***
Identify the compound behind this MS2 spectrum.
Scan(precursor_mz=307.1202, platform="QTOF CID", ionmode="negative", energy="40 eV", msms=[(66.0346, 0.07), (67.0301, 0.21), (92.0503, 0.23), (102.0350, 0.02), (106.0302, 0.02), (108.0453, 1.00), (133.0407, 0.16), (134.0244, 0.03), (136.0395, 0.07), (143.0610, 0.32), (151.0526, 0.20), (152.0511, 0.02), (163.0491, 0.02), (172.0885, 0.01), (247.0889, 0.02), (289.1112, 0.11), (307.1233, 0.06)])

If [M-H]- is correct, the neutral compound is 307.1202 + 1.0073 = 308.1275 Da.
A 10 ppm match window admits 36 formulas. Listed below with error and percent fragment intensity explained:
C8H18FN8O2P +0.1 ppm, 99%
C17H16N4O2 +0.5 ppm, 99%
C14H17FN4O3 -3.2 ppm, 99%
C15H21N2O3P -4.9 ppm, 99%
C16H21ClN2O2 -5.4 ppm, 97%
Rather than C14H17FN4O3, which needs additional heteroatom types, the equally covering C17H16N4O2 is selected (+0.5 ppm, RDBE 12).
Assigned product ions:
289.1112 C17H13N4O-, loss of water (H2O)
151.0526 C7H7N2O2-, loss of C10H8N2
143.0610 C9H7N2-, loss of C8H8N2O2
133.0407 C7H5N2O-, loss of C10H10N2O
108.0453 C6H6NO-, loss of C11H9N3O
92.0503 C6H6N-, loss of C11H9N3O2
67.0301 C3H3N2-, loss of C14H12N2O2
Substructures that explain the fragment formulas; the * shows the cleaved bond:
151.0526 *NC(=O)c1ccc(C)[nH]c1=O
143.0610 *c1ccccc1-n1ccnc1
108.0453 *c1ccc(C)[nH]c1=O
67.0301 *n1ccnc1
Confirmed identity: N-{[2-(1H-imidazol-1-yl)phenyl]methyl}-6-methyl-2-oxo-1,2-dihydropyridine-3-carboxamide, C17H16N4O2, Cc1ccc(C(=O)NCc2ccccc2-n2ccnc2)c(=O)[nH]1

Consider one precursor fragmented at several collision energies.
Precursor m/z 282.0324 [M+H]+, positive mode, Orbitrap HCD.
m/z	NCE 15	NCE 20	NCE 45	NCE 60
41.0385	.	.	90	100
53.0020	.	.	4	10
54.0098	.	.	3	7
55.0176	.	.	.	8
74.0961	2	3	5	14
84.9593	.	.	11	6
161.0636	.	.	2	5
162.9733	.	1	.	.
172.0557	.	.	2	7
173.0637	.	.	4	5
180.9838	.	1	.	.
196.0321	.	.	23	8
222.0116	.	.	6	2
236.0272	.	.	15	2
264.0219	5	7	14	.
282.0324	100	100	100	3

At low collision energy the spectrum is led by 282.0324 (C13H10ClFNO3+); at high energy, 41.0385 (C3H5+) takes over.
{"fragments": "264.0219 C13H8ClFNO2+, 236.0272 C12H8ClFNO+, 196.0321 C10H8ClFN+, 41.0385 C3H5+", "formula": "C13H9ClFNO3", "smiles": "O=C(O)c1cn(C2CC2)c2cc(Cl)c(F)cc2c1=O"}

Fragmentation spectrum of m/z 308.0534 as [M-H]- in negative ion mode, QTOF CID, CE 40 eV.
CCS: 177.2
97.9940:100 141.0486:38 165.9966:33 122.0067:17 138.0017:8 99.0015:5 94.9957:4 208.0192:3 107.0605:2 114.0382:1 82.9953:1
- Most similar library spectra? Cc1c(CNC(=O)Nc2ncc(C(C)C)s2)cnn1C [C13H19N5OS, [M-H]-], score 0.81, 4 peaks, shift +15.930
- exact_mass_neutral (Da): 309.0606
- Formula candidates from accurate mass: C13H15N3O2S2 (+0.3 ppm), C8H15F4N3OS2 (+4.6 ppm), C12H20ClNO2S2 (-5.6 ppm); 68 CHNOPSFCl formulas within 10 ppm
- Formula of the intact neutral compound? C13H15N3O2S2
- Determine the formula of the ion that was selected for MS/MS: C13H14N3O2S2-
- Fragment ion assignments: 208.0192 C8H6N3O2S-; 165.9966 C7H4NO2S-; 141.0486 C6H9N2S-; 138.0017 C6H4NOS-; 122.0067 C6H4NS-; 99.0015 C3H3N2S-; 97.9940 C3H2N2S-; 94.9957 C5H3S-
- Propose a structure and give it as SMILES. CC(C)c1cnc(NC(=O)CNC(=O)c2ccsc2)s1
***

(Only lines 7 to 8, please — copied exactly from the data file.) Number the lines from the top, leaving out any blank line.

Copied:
C14H17FN4O3 -3.2 ppm, 99%
C15H21N2O3P -4.9 ppm, 99%